Winemaking is not new to San Francisco. In the 19th century, hills were lined with grapevines – a familiar sight for many of the Europeans hoping to make it rich in California’s gold rush. In 2015, Elly Hortshorn, one of the founders of San Francisco’s Neighborhood Vineyard Project in the Bernal Heights district, hopes her project can rekindle the wine spirit that had existed in the city.
“Many of those people coming to the city [in the 19th century] knew it was their final destination,” Hortshorn says, a glass of pinot noir in hand. “They weren’t going to go back home, their families they might never see again, but when they saw San Francisco’s vineyards come into view, it was one of the first things that was familiar to them. People forget that this city was home to many vineyards and wines.”
San Francisco’s wine industry ended following the 1906 earthquake that devastated the city, killing thousands. In an effort to rebuild quickly, vineyards disappeared in favor of residential zoning.
On a small slope in Bernal Heights that is no larger than a basketball court, more than 200 grapevines are proof wine grapes can grow in the city. It doesn’t appear to be much, but it is heading in a good direction. Hortshorn says it takes time to develop vines for the long haul. “When the plants get big enough we will put them up and wire them together and then it will have that true vineyard look,” she says.
Until harvest in 2016, the project is featuring regional wines from the Central Coast, where Horthshorn shows her wine ability. The bottle’s labels are unique to each varietal, a touch from the former successful graphic designer. One bottle’s label shows the vast vineyards that welcomed those on the boats in the 19th century. Another label shows the inner layers of the earth, in what Hortshorn says gets to the core of the project.
“You have to want to learn about the earth if you are going to make wine, and what better way to connect than seeing how our planet is made?” she says while pouring out tastes from the Central Coast vineyards. The pinot noir, Hortshorn explains, are the same grapes planted on the hill nearby. She hopes the quality will be similar to the smooth, fruity taste of the wine in the glass. “It’s going to be hard, but I think we will be successful in what we are doing.”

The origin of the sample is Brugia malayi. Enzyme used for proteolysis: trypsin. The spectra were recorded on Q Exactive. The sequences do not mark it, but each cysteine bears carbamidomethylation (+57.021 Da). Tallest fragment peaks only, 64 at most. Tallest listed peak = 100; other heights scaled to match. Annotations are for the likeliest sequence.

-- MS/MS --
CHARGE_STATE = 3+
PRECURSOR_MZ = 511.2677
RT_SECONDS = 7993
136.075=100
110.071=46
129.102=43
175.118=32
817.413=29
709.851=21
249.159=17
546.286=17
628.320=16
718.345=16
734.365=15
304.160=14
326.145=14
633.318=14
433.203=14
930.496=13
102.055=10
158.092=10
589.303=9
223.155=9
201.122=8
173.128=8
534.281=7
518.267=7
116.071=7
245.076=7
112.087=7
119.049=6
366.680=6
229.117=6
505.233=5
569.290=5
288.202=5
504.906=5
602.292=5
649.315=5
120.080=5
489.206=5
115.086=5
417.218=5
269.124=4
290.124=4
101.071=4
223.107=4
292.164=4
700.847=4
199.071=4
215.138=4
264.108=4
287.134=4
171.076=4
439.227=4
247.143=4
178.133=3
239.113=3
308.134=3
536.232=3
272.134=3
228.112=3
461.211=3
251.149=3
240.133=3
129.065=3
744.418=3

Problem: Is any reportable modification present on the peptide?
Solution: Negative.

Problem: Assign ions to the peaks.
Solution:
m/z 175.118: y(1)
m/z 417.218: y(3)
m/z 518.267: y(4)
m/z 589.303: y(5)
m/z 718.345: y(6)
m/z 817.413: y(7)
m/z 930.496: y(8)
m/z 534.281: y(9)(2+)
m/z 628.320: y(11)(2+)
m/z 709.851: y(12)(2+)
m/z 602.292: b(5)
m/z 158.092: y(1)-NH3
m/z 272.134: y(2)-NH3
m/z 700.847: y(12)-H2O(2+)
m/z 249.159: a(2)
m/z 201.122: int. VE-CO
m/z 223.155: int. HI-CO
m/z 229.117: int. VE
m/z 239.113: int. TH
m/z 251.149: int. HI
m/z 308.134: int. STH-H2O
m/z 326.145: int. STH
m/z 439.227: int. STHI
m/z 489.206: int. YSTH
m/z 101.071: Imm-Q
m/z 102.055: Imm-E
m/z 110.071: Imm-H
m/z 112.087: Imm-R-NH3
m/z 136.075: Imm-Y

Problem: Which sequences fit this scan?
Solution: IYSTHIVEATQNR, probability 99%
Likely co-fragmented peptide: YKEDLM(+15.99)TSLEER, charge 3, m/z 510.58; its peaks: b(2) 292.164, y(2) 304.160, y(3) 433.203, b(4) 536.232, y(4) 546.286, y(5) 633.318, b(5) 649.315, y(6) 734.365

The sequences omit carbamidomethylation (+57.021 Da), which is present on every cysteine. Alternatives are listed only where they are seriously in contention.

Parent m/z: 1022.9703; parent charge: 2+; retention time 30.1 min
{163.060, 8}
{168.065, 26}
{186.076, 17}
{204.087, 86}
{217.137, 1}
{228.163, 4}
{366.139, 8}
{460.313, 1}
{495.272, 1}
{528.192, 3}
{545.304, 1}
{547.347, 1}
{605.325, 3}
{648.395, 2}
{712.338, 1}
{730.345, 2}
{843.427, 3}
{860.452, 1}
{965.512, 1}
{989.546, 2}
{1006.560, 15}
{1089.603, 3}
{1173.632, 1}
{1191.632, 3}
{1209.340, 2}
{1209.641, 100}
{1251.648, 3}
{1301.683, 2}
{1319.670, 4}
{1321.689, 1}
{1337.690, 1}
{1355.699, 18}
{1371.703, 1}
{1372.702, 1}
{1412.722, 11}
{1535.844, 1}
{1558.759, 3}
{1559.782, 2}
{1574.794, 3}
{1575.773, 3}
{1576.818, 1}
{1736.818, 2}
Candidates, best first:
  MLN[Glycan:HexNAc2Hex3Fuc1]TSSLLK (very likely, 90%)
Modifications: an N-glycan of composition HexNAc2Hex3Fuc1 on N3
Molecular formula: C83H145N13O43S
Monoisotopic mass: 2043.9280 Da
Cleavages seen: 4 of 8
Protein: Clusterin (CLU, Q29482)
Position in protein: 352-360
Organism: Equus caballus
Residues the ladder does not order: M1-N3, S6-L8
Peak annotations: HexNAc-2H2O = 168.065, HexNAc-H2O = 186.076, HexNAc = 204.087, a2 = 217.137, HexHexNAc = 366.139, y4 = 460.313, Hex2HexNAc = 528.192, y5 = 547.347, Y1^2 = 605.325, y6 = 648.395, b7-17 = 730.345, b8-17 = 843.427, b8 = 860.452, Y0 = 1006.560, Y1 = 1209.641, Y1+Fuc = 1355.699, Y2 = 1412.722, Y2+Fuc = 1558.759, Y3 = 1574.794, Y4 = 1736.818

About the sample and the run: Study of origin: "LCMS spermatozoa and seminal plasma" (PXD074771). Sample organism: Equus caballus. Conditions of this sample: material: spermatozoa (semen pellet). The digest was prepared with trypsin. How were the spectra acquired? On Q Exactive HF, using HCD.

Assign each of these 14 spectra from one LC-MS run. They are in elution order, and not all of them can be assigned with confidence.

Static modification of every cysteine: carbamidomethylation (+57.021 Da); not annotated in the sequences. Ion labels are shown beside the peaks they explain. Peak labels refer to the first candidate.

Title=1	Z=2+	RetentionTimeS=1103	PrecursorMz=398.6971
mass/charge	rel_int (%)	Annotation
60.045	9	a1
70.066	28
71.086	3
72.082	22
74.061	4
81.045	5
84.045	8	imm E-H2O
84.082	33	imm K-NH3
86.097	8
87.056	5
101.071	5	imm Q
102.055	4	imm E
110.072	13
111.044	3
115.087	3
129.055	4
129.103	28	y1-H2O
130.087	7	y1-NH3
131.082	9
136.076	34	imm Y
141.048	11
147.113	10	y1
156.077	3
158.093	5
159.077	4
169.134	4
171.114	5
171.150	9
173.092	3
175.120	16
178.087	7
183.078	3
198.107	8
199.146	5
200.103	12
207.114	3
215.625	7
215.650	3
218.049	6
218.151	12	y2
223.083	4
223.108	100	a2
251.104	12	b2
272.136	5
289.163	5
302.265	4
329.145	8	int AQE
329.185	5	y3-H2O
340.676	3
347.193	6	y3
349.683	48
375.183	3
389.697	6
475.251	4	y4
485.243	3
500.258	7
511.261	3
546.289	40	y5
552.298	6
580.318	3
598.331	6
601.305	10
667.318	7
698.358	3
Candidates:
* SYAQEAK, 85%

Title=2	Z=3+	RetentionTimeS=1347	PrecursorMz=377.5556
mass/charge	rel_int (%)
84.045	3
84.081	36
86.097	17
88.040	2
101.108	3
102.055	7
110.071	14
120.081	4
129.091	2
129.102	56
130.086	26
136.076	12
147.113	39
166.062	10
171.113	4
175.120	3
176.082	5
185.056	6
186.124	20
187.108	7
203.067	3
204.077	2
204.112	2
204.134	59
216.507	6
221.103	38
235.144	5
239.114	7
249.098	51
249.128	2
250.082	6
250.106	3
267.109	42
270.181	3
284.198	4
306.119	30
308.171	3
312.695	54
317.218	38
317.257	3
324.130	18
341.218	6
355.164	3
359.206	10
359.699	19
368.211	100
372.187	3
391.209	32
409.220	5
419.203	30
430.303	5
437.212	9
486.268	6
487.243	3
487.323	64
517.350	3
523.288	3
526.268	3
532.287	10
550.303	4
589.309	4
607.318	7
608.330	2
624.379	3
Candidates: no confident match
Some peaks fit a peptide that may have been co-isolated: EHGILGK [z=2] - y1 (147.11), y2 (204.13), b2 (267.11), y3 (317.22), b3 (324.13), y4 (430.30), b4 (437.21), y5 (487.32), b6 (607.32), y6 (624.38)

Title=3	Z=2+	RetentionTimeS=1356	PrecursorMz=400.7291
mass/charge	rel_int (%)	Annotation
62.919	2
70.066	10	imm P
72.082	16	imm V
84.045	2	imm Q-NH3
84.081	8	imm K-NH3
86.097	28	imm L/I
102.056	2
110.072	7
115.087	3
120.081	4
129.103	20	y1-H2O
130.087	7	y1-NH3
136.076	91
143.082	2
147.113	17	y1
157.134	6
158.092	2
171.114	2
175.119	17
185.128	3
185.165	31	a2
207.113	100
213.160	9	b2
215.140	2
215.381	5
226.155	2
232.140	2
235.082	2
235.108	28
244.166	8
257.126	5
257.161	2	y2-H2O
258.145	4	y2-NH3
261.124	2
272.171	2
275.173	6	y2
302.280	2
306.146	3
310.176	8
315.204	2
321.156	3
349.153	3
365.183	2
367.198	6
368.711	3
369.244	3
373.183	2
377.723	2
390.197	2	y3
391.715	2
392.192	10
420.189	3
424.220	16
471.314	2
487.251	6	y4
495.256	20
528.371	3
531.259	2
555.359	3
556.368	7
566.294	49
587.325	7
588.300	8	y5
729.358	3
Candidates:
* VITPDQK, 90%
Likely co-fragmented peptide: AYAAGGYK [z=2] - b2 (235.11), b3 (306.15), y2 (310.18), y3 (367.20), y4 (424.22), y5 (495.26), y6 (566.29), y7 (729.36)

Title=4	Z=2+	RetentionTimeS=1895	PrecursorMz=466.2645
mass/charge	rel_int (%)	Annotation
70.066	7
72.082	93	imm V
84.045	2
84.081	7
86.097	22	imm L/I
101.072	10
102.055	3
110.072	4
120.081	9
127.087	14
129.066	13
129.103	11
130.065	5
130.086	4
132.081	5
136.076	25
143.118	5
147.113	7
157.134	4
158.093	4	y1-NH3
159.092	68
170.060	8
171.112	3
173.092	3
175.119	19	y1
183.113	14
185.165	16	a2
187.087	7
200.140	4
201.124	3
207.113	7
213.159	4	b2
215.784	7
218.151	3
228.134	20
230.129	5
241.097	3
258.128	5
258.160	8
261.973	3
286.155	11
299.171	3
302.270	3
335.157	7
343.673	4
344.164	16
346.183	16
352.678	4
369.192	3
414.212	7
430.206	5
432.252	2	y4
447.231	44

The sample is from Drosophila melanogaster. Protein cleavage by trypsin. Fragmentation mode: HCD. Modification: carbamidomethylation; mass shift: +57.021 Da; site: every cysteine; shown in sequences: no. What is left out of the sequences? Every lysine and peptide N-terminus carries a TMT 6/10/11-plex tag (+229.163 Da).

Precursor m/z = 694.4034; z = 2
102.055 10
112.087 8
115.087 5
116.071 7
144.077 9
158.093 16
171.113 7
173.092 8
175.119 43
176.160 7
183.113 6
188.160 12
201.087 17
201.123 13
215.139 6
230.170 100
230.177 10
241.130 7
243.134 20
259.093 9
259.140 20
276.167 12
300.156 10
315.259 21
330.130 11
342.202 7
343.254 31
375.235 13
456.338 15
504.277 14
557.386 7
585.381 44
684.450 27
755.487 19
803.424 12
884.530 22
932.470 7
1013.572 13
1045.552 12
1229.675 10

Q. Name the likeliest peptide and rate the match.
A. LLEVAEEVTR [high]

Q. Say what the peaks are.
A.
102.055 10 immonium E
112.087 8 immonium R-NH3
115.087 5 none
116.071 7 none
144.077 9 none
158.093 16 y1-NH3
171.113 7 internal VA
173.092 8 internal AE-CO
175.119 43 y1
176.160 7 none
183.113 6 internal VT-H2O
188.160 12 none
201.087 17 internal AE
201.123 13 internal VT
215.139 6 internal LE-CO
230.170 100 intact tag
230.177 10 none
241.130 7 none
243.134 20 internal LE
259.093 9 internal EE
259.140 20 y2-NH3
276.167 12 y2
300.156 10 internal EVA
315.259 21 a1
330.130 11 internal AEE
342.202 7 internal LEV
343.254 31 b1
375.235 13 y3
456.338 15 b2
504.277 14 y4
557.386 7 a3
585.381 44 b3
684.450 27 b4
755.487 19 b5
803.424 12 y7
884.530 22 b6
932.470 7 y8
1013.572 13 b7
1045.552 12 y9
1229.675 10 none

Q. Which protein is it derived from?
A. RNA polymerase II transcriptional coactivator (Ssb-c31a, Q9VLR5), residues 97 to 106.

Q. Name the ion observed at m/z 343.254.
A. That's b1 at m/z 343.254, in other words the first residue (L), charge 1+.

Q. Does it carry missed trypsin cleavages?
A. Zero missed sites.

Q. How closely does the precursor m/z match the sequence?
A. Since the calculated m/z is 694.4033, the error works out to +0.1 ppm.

If the team of volunteers who come regularly to weed and maintain the vines are successful in harvesting what Hortshorn says should be about a barrel full (about 250 bottles), it would be the only urban vineyard in the US to do so after attempts in Los Angeles and New York City failed. Commercial winery the Queens County Farm Museum Winery closed operations in 2014 due to upkeep, ending a 10-year run in the borough. LA’s Echo Park neighborhood non-commercial micro-vineyard D’Augustine Vineyard only had one harvest, in 2010, due to drought and wildfire threats.
For Hortshorn, who learned about wine while living in France, first as a graphic designer for the cheese industry before turning to grapes, she wants to prove it can work. “It’s about lessons in patience,” she admitted. “And the people who come understand that to do this right, we have to give it time.”
Begun in 2013, the Neighborhood Vineyard Project aims to continue to develop the city’s land for the underprivileged who live in government housing nearby. San Francisco has permitted the Alemany Farm, where the wine project is based, to persist in an attempt to help families learn about eating more healthily. While Hortshorn admits getting the housing residents excited about the project is taking time, she hopes that the wine can be a way to reach a larger audience.
“I still don’t know what I am going to do with the wine we produce, but it will be used to help build up this farm for the people living close by,” Hortshorn says.
If successful, the project aims to move across the city, establishing local, carbon-footprint-free vineyards that can help build up the communities in which they live.